The article argues that corporations should be encouraged to experiment more. This doesn’t necessarily imply they can do so without ethical standard, and the linked academic paper makes it clear that this is not the case, but the danger is that the article may be interpreted that way.

It makes sense to argue that it is ok for corporations or producers to conduct such A/B studies, but only if they are are subjected to well established ethical standards or for research, such as those used by universities. In the US and Australia, these are rigorous.

The subsequent and more compelling extension of that argument is, however, that ethical standards should apply to the manufacture or modification of all products – the A/{ } experiments. What I believe we should be considering is how ethical standards of transparency, disclosure and consent can apply to the design, manufacturing and marketing of products across the broader realms of production and consumption, so that consumers have a better quality of informed consent in general.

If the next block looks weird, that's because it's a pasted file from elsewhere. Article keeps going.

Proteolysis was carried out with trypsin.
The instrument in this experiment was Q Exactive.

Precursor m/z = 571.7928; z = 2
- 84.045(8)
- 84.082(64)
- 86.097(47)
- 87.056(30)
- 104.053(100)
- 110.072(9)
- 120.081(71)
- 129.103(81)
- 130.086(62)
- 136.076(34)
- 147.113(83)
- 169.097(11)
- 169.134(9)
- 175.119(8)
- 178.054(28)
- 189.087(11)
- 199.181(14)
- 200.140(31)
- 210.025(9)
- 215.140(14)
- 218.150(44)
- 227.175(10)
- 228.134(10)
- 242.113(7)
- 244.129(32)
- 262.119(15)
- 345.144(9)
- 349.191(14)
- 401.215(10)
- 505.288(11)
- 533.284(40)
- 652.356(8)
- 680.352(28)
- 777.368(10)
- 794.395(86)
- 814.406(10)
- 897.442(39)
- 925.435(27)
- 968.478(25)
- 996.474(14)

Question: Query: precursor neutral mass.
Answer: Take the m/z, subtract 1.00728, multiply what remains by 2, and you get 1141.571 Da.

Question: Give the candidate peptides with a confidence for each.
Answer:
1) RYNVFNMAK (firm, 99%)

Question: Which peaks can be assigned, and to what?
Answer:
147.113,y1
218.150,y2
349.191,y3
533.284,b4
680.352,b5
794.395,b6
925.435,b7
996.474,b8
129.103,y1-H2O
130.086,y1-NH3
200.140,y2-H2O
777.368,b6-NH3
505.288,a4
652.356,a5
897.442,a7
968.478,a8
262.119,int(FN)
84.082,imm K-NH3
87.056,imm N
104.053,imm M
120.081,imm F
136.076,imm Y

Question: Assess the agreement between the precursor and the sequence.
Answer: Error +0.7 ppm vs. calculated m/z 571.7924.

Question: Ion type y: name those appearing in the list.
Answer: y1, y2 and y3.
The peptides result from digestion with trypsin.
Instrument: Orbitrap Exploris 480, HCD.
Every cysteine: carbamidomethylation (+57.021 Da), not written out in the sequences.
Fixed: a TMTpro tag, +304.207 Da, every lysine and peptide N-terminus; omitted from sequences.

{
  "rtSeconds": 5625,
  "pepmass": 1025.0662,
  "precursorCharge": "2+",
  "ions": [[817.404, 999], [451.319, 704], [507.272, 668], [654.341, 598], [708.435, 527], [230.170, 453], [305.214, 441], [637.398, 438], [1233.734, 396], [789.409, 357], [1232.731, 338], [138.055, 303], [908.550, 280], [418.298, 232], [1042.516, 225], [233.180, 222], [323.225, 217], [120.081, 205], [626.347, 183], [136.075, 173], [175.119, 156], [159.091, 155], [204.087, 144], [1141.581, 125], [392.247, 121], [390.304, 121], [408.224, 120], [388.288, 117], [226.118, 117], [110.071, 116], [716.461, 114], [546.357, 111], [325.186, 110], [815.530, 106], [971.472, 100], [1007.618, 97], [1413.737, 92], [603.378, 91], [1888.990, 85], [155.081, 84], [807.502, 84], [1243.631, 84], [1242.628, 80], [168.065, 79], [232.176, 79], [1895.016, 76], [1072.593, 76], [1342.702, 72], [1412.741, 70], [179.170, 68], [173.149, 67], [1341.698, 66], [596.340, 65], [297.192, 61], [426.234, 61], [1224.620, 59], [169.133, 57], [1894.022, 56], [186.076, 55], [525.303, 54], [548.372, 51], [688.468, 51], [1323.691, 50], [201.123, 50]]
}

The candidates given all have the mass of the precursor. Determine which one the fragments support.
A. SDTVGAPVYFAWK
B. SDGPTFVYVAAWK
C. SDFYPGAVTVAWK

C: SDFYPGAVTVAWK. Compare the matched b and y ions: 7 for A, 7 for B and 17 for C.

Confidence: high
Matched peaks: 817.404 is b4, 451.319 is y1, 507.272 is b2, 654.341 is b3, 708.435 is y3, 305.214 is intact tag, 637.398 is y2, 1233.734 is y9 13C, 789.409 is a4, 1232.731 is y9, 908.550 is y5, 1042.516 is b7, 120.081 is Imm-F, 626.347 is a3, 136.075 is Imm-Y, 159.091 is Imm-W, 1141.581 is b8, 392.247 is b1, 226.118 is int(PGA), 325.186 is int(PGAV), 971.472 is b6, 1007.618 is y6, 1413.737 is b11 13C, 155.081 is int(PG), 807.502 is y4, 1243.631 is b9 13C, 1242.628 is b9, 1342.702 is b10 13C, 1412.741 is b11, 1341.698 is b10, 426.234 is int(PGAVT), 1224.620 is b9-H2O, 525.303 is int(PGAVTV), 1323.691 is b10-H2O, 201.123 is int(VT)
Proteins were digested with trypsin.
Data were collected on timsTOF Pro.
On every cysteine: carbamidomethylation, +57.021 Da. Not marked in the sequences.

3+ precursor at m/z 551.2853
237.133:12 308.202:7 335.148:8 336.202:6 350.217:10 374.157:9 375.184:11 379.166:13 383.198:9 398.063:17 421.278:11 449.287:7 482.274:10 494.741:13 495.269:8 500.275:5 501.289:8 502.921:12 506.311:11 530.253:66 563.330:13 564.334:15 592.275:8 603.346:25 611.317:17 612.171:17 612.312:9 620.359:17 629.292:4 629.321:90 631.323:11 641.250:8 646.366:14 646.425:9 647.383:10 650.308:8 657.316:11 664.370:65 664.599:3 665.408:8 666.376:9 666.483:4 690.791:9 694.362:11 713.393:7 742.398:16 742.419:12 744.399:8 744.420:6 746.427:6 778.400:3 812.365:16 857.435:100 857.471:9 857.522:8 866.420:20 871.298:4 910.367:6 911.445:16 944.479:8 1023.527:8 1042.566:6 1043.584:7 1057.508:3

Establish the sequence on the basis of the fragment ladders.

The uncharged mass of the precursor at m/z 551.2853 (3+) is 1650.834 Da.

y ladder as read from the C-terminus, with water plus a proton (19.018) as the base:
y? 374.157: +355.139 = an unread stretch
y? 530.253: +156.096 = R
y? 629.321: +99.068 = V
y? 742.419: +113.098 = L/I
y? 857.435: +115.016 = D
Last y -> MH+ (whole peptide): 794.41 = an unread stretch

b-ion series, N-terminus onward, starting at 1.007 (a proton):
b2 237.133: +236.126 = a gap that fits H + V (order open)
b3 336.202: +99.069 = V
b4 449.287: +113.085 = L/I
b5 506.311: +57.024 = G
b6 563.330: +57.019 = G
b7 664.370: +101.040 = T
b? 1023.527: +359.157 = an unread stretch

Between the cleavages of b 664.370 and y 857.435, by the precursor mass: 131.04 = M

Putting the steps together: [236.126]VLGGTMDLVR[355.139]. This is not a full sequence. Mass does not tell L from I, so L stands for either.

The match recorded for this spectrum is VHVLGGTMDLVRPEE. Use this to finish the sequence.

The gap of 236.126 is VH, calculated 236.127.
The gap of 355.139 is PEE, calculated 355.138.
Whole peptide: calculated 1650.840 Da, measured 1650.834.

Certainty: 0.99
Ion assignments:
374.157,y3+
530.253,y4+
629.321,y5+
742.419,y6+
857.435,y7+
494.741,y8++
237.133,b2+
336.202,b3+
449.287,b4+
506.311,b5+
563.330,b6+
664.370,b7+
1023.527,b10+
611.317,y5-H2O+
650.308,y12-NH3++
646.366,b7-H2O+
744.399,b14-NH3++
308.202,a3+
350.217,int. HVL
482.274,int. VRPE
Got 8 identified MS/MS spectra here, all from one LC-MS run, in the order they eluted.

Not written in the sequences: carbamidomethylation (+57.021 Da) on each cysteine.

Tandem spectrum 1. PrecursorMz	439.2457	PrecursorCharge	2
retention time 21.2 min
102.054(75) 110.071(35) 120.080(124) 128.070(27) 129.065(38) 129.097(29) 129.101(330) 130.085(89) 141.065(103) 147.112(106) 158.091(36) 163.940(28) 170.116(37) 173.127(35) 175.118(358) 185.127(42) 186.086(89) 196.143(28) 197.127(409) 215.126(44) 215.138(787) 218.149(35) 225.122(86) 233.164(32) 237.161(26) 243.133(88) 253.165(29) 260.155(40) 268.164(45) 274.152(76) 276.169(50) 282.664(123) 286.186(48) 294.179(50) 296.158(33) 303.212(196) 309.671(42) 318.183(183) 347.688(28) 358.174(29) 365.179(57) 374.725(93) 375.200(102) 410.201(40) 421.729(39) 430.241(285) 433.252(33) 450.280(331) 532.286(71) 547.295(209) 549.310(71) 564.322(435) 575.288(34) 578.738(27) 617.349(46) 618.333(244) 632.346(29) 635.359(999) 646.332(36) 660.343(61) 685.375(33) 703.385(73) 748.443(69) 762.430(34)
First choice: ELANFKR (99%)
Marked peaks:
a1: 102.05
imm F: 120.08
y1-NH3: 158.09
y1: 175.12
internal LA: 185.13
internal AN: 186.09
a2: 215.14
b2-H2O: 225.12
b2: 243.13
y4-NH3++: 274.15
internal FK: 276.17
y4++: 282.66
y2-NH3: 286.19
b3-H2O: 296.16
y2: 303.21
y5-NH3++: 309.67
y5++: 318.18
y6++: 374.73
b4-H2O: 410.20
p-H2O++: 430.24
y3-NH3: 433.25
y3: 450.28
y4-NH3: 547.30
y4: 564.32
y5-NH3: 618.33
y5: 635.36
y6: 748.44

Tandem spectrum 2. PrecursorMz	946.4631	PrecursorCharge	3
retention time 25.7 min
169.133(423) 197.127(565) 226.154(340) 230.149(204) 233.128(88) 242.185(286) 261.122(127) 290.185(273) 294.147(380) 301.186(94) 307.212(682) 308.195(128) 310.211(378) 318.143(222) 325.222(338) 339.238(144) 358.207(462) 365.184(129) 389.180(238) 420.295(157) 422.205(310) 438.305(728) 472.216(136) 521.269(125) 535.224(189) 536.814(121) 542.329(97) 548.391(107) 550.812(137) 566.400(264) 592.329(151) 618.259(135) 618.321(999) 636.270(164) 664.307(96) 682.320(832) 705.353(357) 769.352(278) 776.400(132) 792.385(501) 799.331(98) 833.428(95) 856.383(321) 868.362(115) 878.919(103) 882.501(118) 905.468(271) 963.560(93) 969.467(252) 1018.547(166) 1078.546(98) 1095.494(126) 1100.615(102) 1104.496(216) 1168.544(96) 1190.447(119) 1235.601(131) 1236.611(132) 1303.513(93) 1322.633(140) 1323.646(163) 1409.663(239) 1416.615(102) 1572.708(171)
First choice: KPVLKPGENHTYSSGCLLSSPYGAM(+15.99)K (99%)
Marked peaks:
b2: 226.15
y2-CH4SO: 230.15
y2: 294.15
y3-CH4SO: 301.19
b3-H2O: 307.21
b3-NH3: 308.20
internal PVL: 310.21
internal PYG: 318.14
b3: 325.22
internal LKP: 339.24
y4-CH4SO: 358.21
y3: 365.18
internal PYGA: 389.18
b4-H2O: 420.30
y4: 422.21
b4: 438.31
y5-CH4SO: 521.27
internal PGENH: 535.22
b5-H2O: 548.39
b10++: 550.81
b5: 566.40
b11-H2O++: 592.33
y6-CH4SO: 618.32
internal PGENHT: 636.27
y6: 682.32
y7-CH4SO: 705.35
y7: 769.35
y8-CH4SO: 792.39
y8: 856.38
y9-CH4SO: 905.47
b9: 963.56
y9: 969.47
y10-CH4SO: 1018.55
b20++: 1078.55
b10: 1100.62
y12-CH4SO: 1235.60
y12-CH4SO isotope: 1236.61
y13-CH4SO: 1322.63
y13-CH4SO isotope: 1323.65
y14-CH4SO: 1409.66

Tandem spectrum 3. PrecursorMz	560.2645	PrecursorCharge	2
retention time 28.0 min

Its readily accepted that the specific health-related information and effects of tobacco and food should be disclosed to consumers at the point of sale and as packaging information. Why not the specific socio-environmental related information and effects of consumer goods?